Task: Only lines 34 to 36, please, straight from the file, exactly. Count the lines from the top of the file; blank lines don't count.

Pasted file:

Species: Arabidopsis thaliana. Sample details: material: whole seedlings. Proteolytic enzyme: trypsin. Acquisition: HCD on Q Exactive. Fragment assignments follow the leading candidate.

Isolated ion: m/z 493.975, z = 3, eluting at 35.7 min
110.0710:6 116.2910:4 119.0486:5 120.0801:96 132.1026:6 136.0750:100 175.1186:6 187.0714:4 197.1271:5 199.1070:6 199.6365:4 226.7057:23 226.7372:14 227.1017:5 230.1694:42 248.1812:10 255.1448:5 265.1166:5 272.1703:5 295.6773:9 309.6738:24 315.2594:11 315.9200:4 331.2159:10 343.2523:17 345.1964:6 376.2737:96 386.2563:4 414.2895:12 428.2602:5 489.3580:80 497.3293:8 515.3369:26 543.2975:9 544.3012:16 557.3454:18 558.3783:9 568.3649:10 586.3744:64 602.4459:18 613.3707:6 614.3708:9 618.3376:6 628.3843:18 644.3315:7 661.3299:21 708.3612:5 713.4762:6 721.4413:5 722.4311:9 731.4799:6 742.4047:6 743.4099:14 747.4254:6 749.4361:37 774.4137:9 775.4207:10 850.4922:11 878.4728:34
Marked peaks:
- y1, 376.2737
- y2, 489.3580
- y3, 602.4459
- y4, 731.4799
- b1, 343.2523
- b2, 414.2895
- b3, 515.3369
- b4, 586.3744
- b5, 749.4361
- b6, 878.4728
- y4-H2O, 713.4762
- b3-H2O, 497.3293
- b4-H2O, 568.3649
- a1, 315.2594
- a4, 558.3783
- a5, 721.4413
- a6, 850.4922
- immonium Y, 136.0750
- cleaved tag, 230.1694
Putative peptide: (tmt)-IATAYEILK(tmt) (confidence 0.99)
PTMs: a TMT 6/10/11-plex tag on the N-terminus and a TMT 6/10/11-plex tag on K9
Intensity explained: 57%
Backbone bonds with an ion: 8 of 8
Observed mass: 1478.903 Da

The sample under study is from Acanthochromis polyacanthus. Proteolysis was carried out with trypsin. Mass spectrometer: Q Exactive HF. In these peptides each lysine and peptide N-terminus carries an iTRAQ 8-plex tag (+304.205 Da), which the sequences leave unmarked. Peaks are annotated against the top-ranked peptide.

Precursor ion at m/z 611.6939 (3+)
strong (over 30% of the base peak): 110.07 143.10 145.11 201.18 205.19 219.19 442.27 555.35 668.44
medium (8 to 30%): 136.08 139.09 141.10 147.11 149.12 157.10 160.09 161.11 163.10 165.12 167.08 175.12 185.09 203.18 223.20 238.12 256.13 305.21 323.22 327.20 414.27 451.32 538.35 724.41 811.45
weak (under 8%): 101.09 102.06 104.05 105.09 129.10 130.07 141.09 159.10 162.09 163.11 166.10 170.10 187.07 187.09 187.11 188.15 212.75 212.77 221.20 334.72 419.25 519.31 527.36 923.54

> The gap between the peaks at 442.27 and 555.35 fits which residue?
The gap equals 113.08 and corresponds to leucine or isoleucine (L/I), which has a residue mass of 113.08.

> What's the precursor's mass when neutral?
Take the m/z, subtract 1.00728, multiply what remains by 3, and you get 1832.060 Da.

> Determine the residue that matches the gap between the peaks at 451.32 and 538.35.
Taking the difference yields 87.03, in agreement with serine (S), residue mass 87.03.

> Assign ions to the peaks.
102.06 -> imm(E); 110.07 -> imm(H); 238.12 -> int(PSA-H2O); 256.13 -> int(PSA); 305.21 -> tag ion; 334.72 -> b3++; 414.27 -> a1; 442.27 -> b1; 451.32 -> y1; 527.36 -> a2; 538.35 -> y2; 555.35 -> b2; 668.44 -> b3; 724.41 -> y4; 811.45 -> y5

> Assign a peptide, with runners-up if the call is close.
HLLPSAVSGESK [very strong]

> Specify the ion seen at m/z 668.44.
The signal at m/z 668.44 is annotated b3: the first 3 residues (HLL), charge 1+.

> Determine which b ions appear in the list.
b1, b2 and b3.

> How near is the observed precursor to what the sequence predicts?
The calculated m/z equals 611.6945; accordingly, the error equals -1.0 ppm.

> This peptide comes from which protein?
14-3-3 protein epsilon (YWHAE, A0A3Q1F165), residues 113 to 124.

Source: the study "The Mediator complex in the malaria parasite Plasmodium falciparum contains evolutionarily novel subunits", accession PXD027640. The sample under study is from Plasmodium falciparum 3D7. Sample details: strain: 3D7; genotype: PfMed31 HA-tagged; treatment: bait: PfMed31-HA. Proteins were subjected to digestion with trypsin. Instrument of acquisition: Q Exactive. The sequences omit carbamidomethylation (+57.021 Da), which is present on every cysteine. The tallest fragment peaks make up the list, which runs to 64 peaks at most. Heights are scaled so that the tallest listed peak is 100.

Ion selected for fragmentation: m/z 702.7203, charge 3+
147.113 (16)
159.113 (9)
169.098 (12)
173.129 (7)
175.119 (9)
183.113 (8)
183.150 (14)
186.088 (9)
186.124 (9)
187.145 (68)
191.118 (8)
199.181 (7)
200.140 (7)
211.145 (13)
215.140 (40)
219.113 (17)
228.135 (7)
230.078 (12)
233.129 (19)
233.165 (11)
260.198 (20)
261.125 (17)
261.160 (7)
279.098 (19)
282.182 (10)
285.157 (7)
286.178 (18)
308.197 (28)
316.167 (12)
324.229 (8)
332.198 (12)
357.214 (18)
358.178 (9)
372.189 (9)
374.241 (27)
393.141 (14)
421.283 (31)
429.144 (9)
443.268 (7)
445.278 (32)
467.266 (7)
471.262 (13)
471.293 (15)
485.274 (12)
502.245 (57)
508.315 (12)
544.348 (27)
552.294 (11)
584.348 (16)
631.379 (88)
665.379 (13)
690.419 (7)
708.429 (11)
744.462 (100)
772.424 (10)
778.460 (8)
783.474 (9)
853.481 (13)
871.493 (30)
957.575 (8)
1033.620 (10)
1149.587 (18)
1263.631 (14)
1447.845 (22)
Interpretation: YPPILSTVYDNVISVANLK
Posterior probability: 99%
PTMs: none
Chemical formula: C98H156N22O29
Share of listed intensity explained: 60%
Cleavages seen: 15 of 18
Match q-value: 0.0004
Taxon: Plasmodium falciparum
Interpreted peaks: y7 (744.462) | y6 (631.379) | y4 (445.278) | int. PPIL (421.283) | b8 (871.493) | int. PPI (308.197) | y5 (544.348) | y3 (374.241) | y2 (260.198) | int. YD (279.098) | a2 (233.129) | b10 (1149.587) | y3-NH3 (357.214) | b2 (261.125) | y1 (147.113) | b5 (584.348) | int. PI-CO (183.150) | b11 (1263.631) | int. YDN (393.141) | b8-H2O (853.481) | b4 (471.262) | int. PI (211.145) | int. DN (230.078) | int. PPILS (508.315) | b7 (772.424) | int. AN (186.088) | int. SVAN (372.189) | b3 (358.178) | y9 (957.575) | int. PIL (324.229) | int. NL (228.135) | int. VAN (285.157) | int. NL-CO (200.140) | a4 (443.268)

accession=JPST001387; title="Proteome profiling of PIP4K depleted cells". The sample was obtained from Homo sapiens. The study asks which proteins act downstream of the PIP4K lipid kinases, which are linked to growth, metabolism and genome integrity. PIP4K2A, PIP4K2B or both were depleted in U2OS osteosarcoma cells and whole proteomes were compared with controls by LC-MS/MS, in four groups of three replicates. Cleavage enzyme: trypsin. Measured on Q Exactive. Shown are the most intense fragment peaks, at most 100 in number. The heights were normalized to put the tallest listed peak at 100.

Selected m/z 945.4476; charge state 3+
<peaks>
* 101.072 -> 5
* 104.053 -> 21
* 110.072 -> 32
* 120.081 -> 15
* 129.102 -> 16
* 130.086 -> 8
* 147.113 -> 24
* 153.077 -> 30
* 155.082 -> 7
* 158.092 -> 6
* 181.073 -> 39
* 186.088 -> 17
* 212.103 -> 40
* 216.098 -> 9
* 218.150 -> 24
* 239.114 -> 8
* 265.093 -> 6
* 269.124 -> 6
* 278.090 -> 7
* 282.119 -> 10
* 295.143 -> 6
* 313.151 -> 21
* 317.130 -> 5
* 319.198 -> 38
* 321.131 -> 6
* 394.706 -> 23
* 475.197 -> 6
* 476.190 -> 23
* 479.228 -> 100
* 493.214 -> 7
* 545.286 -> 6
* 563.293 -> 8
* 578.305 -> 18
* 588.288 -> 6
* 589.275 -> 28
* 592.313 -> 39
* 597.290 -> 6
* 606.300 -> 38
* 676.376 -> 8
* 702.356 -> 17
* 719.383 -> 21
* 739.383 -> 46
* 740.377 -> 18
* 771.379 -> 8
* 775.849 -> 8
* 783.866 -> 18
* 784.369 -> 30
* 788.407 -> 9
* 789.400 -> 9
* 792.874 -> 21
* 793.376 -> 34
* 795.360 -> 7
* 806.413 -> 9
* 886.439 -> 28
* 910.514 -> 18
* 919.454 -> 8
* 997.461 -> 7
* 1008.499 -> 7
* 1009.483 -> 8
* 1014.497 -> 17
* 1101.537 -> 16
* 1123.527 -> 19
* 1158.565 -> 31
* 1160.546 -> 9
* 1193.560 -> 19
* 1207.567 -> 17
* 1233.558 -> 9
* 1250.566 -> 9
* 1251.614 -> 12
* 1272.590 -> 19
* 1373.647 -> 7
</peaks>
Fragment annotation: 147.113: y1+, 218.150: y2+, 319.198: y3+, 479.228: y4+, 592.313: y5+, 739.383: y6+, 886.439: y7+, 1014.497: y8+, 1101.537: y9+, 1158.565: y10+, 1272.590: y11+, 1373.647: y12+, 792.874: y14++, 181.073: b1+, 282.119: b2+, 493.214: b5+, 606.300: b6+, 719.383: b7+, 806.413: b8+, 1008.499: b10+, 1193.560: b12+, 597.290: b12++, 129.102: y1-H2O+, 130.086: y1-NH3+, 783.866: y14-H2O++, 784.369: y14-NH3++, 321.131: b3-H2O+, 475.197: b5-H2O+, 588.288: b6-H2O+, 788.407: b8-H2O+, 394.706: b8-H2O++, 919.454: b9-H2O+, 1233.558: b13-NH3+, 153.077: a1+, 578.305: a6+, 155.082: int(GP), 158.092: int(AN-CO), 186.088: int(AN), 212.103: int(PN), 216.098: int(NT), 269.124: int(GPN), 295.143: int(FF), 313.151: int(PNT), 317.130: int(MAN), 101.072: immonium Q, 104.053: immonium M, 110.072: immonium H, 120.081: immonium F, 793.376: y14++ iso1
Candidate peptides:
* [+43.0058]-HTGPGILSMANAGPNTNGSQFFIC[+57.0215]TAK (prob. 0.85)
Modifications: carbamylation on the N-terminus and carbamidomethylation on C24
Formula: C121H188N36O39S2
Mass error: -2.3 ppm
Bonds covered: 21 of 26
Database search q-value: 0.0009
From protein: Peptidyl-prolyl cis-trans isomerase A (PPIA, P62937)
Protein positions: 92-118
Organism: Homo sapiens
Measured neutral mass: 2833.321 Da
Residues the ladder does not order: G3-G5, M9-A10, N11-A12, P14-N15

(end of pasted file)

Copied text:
> The gap between the peaks at 442.27 and 555.35 fits which residue?
The gap equals 113.08 and corresponds to leucine or isoleucine (L/I), which has a residue mass of 113.08.

> What's the precursor's mass when neutral?